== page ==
Not in My Yard When Tensions Flare Over Front Yard Issues

Not in My Yard

Condos and HOA communities can be a great setting in which to own a home and enjoy privacy and the comforts of your own personal space. That said, there is often a certain amount of tension between residents' desire to for autonomy and the need to comply with community rules regarding aesthetics and upkeep.

One of the great examples of this conflict is outside space. Balconies, lawns, terraces, and backyards are spaces that are part and parcel of private units, yet are not entirely private, because they can all be seen by neighbors or passers-by. These may sound like unlikely settings for controversy—that is, until you find yourself living next to a neighbor who insists on displaying a small army of garden gnomes on his yard, or who uses the railings of her balcony as a convenient place to dry her undies.

Limited Common Elements

“Typically, balconies are deemed to be 'limited common elements,' which are a subset of the common elements,” says David Hartwell, an attorney and founding partner at the community association law firm of Penland & Hartwell LLC in Chicago. “So, the balcony doesn't necessarily make up part of the definition of the unit, but is deemed to be a limited common element because only that balcony appurtenant to that unit can be utilized by that unit owner.”

Many—if not most—condo owners view their home as their castle, the safe haven where they can conduct themselves as they please. While a condo unit can certainly be just that, it's not the same as a traditional single-family home. Often, people don't truly appreciate the difference when they buy into a condo building or HOA. There can be strict guidelines for how the community as a whole operates—particularly in regard to aesthetics.

“People may feel a desire to decorate their balcony occasionally, or on a seasonal basis,” says Michael Kim, an attorney and founding partner at the law firm of Michael C. Kim & Associates in Chicago. “Some associations are very tolerant about that—and others are more restrictive. If it's a momentous occasion, like the first time your hometown sports team makes it to the Super Bowl, your association may overlook banners or other items draped over the balcony railings in a show of support. But they may not be as tolerant if it's every weekend that they just happen to be playing a game.”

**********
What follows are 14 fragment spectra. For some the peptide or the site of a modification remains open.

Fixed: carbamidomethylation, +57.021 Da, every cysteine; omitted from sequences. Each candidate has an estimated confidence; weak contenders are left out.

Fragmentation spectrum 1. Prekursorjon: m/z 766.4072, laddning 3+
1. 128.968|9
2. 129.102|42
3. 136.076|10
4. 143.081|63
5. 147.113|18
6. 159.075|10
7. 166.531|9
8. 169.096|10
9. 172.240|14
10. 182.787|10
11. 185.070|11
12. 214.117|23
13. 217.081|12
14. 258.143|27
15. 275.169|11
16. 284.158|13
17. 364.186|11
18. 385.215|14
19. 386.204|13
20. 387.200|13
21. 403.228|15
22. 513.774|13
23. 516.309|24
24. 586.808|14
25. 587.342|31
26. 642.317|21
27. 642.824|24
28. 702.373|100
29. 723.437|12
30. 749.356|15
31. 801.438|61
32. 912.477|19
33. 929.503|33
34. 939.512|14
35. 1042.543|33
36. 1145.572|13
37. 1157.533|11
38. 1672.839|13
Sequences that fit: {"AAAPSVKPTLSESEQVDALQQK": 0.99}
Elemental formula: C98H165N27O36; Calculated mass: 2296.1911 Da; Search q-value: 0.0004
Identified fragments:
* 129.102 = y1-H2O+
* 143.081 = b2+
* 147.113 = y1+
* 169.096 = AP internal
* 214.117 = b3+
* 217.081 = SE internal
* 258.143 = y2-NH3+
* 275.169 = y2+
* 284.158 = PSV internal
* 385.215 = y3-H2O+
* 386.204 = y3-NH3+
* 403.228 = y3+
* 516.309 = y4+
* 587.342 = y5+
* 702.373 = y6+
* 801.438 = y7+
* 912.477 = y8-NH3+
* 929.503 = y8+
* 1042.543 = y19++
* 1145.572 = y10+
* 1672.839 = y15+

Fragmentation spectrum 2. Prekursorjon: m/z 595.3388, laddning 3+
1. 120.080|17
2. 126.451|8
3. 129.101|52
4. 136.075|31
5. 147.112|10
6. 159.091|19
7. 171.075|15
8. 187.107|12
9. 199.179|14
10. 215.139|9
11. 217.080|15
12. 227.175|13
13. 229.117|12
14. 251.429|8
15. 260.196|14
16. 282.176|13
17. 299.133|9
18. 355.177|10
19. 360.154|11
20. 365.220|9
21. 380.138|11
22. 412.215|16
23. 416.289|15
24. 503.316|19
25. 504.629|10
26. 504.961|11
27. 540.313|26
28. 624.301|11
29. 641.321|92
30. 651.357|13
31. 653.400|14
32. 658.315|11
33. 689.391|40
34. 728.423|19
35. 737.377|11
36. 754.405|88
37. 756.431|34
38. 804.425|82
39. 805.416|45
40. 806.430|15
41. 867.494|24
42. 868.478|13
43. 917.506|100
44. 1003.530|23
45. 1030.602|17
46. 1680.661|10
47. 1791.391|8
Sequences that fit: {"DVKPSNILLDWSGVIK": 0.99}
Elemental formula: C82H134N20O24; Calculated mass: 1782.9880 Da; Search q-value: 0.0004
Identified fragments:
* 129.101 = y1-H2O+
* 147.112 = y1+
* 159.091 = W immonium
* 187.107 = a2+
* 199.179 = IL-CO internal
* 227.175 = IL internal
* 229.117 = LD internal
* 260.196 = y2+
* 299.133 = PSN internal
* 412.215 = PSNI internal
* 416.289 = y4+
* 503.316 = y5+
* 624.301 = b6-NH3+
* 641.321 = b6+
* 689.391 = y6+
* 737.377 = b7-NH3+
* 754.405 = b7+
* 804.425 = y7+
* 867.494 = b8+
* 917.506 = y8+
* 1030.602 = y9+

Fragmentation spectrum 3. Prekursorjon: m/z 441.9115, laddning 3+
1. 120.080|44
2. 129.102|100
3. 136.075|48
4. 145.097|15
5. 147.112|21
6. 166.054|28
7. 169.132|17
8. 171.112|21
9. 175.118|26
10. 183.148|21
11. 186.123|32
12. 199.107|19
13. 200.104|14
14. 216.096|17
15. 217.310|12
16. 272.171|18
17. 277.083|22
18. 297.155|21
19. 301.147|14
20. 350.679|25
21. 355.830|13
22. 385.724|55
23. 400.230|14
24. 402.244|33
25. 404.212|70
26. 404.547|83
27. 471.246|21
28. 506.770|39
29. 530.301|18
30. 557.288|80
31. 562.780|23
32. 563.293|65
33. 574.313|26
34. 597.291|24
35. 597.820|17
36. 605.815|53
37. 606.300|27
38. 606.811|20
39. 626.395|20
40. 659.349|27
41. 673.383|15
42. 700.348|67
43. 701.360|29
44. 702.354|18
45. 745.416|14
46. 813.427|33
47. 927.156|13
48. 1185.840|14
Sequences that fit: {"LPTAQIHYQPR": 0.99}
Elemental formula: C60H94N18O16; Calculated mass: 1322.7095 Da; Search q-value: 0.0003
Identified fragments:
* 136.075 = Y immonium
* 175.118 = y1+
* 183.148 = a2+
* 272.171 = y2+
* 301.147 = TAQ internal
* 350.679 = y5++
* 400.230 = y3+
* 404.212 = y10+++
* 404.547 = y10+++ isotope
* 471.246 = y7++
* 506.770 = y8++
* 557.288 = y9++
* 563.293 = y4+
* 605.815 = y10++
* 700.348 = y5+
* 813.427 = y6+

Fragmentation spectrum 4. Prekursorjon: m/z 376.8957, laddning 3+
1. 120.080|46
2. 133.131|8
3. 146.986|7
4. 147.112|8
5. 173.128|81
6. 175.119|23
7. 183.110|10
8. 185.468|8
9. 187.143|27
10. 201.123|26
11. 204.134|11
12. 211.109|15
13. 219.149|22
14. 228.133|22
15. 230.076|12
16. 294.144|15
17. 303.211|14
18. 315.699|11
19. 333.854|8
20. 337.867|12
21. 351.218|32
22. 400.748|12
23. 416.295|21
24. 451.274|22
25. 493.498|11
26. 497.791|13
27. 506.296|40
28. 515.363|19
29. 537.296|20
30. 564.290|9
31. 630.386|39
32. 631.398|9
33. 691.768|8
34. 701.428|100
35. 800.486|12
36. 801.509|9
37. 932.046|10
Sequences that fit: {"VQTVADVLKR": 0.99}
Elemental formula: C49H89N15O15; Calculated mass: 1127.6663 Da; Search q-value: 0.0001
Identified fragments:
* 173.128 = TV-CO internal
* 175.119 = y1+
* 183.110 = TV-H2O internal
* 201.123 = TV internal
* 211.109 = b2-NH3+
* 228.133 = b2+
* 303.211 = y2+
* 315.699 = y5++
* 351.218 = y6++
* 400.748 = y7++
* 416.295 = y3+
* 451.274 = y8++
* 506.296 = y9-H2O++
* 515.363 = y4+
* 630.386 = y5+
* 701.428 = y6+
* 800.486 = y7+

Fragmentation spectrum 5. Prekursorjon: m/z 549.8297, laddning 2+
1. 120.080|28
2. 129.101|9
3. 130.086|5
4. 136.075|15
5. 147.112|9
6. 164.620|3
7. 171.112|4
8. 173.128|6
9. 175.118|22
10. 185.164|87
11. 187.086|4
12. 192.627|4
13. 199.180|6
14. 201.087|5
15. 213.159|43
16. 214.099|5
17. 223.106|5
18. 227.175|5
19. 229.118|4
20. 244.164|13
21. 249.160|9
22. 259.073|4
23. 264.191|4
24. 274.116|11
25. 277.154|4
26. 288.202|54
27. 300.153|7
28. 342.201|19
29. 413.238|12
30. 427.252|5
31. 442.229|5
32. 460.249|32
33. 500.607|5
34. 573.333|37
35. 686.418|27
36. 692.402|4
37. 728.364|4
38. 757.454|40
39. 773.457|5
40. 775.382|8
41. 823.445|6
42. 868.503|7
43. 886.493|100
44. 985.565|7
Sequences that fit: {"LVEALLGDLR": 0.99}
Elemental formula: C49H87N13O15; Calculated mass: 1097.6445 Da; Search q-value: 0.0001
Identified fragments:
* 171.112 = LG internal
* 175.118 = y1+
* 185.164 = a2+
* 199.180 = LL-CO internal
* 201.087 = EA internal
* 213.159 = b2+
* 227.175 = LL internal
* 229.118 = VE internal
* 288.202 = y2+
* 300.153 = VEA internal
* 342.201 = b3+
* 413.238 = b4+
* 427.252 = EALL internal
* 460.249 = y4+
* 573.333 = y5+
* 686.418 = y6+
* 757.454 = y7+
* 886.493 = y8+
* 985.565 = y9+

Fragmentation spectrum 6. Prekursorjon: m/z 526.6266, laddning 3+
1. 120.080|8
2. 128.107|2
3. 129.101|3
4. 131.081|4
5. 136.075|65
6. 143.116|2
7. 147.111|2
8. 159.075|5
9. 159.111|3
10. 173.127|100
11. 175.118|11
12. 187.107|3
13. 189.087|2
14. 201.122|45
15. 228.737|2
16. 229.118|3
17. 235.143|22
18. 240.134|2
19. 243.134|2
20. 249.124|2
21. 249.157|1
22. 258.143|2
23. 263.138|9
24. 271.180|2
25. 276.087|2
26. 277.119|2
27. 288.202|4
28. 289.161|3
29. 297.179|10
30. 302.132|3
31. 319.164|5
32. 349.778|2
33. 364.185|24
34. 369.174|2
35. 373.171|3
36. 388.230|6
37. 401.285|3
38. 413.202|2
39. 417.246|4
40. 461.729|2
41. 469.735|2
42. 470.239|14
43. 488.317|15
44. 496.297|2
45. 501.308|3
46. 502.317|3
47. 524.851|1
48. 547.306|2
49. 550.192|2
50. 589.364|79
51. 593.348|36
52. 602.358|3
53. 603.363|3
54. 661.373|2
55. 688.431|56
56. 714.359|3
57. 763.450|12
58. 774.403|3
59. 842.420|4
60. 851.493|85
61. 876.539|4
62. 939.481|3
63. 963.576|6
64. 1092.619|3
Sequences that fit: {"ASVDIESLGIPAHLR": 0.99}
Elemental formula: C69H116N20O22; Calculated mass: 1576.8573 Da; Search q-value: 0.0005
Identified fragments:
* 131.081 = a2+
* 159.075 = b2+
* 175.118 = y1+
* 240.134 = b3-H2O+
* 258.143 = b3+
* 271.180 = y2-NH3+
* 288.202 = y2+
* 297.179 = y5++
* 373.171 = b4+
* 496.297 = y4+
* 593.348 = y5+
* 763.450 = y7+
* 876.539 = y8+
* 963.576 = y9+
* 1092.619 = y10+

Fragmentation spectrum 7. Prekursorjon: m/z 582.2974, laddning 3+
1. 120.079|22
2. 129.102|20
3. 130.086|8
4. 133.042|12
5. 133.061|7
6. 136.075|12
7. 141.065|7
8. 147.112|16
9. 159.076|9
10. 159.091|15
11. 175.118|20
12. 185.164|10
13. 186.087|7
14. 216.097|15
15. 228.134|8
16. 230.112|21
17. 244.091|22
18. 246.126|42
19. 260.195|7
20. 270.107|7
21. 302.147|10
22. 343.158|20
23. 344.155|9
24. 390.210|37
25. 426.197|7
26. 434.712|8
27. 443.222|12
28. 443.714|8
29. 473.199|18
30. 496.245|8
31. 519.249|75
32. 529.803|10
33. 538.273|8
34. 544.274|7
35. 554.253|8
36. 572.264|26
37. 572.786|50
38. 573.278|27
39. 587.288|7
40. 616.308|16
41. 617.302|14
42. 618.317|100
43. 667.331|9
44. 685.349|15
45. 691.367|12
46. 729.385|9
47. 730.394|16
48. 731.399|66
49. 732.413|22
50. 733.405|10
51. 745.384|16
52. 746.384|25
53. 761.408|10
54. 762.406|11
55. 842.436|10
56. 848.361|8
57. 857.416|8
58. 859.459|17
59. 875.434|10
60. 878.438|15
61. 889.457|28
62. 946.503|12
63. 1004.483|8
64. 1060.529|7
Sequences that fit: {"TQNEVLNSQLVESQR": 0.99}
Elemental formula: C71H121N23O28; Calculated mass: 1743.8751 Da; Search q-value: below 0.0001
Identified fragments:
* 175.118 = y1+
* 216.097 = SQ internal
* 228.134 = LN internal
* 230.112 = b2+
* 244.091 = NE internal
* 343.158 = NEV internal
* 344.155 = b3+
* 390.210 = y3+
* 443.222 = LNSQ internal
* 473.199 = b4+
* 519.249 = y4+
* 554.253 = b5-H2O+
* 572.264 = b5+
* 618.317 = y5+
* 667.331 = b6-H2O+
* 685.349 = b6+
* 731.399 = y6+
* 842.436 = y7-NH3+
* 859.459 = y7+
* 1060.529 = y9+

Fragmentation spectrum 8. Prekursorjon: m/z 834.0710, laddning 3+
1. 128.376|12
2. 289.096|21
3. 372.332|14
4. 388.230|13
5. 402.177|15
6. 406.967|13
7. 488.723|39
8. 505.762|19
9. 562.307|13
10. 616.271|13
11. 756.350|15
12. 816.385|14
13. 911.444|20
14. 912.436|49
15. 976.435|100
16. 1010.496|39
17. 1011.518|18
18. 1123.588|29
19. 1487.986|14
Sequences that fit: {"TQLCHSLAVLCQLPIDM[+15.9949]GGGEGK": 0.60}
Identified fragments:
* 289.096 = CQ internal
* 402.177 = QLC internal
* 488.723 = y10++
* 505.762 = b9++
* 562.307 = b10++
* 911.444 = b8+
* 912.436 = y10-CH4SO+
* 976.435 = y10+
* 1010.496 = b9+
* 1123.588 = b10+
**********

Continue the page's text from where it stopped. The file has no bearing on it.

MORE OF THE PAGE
Value through Visuals

Associations generally have the right to control the use and look of outside structures like balconies, backyards, and lawns. “Associations want to maintain a uniform look,” says Hartwell. “There is generally a belief that a uniform look to the outside of a building helps preserve the value of the units in the building.” Since balconies and decks are technically common areas, albeit for exclusive use by a particular owner, their maintenance is usually the responsibility of the association. This gives boards all the more incentive to make sure the materials aren’t meddled with.

“I had a situation where somebody actually planted live grass on a balcony,” Hartwell continues. “I had another person who laminated indoor/outdoor grass carpet to their balcony. They've done a number of different things. And that runs afoul of both the covenants to the declaration and the rules and regulations.”

That said, unit owners in Illinois have quite a bit of leverage than other states, thanks to state legislation that protects outside displays in condominiums on First Amendment grounds. “That's an interesting situation where a homeowner may want to express support or opposition to a particular political candidate or particular proposal—and that's certainly a First Amendment issue,” says Kim. “And whether or not the association can prohibit the placement of such political signs is certainly a grey area because there is that right of the individual owner to express himself or herself.”

Unfortunately, many owners take their community's appearance for granted, and don't think about what rules and regulations might be in place to help keep it attractive. They may not even be aware that those rules exist. “Most people use common sense and are considerate, so there aren't many problems,” says Kim, “but there are always a few people who want to express themselves in a way which might make their neighbors uncomfortable or frankly offended by what they put up.”

“Certainly some associations try to avoid making decisions about what is tasteful or not tasteful by simply prohibiting everything, so it's an easy decision,” continues Kim. “And who knows what 'tasteful' means anyway?”

Clear, Concise, and Fair